Modest Eurozone recovery of 2 la suta in 2011

Publish date: 21-06-2011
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Assuming that governments and the European Central Bank (ECB) come to an agreement on a range of measures to take Greece through the next couple of years, Eurozone GDP is forecast to increase by only 2% this year and by 1.6% in 2012. It is in the interest of all to strike an agreement.

Marie Diron, senior economic adviser to the Ernst & Young Eurozone Forecast comments, "Our forecast for 2011 has been revised upwards because of the positive signs that we saw in the first quarter of the year. However, there is still much uncertainty about the impact of Greek debt restructuring on the financial sector and its implications for the Eurozone economy as a whole."

Mark Otty, Ernst & Young Area Managing Partner for Europe, Middle East, India and Africa, says, "The business environment across the Eurozone will be challenging for some time with slow economic growth and an uncertain investment environment providing little incentive for organizations to help deal with the critical issue of rising unemployment particularly in the periphery. Unemployment is forecast to remain above 13 million until 2015, compared with 11.5 million at the beginning of 2008."

Opportunities in two speed Europe

While overall Eurozone growth will be weak and faces significant downside risks, some countries are expected to grow robustly in the next few years. In the 'core' Eurozone countries including Germany, France and the Netherlands, GDP is forecast to rise by 2.2% per year on average in 2011 - 2015, a growth rate slightly higher than in the decade before the crisis. EEF forecast growth in 2011 of 3.5% in Germany, 4.1% in Finland and 2.2% in the Netherlands for instance. By contrast, in the periphery of Portugal, Ireland, Greece and Spain, GDP is forecast to rise by only 1.2% in the next five years, not even half the pace of the decade before the crisis.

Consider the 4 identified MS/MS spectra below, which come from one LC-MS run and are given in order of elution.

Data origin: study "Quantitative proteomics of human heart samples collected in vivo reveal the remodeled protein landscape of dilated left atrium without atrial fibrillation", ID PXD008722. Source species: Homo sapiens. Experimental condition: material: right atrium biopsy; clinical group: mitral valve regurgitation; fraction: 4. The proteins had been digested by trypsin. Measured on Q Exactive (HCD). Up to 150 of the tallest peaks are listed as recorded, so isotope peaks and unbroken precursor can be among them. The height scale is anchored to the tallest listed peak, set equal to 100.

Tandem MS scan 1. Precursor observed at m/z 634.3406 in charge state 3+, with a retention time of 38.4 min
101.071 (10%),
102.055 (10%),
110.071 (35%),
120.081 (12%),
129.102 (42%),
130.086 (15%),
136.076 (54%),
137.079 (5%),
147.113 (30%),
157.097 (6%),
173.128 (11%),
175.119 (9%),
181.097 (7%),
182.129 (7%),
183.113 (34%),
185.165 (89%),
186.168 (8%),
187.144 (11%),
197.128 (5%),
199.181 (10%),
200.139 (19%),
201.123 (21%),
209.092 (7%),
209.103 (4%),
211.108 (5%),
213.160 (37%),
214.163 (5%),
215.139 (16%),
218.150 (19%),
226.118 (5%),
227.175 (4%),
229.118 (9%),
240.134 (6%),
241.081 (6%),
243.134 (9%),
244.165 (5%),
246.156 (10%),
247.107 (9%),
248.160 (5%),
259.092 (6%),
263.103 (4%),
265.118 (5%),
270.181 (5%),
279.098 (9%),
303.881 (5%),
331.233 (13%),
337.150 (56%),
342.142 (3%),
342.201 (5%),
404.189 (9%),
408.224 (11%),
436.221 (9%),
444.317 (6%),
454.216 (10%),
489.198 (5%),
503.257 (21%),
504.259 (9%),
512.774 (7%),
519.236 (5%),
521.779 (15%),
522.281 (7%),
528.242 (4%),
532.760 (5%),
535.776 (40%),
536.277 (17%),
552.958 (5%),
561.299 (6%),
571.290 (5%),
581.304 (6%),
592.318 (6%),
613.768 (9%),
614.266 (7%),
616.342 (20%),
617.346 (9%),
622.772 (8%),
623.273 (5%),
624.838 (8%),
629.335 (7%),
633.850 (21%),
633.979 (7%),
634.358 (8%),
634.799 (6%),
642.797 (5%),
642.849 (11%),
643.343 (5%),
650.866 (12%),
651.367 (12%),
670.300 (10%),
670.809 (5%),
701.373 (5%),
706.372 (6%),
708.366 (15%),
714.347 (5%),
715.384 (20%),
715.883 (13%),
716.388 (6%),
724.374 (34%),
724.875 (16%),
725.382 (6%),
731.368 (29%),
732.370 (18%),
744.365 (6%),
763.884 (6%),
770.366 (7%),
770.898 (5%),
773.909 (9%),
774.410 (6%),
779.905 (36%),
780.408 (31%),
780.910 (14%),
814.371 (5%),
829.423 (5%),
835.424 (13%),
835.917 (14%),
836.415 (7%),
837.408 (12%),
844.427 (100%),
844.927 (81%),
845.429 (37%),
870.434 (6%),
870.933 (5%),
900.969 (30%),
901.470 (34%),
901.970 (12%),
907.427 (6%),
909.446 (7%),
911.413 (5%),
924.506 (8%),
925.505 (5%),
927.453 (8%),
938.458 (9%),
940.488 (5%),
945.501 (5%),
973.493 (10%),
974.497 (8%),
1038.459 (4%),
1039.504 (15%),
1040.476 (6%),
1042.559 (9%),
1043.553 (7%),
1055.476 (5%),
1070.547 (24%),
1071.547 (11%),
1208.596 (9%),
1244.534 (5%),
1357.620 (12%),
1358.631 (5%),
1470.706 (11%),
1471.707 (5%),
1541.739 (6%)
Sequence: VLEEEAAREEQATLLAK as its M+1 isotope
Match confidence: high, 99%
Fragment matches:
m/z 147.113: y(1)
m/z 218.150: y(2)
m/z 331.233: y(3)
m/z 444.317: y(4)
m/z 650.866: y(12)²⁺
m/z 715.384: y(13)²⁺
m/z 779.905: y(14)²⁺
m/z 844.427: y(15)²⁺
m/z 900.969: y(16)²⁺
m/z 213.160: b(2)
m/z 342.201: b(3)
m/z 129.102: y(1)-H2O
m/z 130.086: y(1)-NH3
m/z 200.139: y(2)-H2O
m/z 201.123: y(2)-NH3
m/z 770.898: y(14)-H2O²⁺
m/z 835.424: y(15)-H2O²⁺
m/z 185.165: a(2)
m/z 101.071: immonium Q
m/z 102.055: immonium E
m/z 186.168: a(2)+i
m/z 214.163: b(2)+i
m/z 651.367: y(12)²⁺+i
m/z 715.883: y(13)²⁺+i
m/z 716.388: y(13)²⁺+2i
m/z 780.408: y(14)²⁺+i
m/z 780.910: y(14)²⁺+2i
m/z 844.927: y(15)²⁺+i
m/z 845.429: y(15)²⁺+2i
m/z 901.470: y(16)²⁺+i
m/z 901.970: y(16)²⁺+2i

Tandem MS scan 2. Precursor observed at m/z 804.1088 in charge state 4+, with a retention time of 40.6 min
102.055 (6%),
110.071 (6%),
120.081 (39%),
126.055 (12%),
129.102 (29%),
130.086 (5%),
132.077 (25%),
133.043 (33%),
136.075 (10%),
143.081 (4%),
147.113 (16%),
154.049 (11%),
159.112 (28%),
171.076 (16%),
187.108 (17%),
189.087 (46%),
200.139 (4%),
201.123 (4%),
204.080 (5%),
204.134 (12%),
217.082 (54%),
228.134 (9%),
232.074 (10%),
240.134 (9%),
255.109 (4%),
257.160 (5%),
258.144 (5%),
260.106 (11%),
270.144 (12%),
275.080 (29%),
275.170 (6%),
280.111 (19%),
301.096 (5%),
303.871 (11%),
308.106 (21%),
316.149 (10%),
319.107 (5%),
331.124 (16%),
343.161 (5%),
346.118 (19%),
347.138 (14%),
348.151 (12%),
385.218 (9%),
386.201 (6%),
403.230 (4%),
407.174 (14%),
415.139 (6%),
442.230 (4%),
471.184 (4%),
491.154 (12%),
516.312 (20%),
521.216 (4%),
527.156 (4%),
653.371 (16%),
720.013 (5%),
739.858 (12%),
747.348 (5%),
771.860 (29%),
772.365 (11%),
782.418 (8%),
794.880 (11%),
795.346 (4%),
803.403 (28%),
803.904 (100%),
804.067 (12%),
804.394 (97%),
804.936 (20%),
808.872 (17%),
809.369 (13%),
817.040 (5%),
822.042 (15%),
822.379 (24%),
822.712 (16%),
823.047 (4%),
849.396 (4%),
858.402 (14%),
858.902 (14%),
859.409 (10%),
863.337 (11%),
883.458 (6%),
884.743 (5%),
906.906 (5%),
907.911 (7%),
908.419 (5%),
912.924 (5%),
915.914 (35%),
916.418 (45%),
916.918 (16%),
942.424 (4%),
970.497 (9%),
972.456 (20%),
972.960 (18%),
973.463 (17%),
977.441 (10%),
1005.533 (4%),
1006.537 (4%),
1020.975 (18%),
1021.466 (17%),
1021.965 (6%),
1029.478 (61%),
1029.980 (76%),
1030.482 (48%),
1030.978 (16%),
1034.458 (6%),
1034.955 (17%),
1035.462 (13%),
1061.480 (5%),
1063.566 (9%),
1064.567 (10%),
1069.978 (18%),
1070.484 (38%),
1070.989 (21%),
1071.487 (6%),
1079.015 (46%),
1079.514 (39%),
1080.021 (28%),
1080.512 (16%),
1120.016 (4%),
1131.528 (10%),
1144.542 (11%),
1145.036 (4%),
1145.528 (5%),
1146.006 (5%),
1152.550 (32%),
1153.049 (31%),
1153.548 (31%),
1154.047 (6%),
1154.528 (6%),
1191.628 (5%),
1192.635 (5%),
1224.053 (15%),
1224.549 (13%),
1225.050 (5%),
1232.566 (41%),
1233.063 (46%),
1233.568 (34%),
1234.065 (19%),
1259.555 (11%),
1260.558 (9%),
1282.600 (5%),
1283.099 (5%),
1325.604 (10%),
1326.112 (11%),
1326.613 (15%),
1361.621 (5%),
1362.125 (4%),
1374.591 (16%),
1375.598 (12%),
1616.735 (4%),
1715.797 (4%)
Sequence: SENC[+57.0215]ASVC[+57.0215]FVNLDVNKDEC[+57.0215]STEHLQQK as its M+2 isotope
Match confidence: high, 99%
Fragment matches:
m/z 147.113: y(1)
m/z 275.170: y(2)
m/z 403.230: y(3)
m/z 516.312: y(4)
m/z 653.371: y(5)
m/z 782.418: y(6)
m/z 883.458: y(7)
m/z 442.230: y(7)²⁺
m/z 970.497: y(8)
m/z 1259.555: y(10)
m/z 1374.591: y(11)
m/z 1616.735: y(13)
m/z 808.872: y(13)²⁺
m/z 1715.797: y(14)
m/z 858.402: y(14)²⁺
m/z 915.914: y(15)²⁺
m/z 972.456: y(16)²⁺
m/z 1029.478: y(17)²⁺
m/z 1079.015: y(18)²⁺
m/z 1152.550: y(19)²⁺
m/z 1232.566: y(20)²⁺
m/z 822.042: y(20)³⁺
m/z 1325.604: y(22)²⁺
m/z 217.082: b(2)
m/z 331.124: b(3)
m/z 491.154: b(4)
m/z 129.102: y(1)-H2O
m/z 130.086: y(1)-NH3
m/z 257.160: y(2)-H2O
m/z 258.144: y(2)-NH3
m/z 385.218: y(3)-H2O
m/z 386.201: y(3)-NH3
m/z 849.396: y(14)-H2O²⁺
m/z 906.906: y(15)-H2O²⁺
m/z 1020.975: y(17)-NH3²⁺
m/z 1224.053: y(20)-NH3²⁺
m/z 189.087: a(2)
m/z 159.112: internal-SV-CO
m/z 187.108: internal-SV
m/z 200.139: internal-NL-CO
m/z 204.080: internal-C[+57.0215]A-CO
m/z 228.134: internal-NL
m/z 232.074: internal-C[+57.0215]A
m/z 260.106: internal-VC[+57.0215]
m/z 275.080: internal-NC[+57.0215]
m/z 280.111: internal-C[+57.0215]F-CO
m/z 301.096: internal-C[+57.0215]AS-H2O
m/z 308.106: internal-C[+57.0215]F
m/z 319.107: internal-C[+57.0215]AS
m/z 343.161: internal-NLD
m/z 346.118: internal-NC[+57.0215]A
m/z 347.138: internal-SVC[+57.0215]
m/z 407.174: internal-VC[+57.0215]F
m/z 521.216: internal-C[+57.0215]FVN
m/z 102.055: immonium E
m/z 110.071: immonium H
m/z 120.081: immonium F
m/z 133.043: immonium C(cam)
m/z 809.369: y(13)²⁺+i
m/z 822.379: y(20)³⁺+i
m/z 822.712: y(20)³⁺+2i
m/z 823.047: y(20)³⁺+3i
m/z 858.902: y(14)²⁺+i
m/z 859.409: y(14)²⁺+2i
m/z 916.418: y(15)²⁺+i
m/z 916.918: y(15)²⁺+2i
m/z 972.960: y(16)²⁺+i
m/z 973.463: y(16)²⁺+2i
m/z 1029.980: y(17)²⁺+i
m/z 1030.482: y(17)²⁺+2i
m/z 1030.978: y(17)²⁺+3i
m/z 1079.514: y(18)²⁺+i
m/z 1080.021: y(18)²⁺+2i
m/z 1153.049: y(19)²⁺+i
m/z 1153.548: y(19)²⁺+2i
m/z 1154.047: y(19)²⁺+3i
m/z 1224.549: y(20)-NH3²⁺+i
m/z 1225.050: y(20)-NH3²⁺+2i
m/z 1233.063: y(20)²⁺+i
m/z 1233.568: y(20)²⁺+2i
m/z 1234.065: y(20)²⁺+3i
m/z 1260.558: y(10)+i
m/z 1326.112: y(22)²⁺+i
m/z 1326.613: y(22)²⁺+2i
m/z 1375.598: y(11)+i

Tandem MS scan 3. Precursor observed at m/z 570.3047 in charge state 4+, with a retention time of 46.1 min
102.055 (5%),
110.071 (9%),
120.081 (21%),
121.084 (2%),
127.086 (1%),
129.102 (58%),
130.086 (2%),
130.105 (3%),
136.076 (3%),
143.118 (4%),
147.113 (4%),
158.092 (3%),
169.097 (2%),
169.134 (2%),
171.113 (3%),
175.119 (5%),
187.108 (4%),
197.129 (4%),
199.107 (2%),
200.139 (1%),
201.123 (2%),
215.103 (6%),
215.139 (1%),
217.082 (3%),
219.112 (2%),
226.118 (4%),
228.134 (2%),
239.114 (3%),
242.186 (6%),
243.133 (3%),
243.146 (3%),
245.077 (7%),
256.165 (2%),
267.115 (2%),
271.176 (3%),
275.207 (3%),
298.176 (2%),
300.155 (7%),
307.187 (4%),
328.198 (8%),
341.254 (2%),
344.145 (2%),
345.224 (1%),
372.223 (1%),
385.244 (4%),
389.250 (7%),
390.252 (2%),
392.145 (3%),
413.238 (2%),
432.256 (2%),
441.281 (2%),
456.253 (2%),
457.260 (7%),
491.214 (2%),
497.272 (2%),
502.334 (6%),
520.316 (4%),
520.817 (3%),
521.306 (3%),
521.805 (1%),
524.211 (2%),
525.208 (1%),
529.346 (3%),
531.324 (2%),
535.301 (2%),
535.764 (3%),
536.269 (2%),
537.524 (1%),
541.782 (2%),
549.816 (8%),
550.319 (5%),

As Marie explains, "This strong growth has created significant opportunities for companies that are looking to tap rising purchasing power in the core countries. Companies with strong balance sheets could also see opportunities in the periphery where production costs are likely to fall. This is particularly the case for Ireland, where labor costs have already fallen."

Eurozone prospects are also mixed at the sectoral level. Business services is among the sectors with the brightest outlook, with the Eurozone benefiting from a skilled workforce and established expertise in this area. The manufacturing sector is also expected to recover more quickly than the economy as a whole, benefiting from robust external demand for the Eurozone's goods, in particular from emerging markets.

Difficult choices ahead on inflation and interest rates

The European Central Bank continues to face difficult choices as it struggles to deal with relatively high inflation, prospects of low growth and the contrasts between a robust core and a shrinking periphery. So far, it has put more emphasis on high inflation and the robust core, and has signalled that further increases in interest rates are likely in the second half of 2011.

Marie comments, "This tightening is premature, adding to the challenges for the peripheral economies, especially as further monetary tightening will exert upward pressure on the euro. We think it is unlikely that the current elevated inflation rate will feed into wages or prices more generally. Instead, we forecast Eurozone inflation to fall back below 2% at the beginning of
next year."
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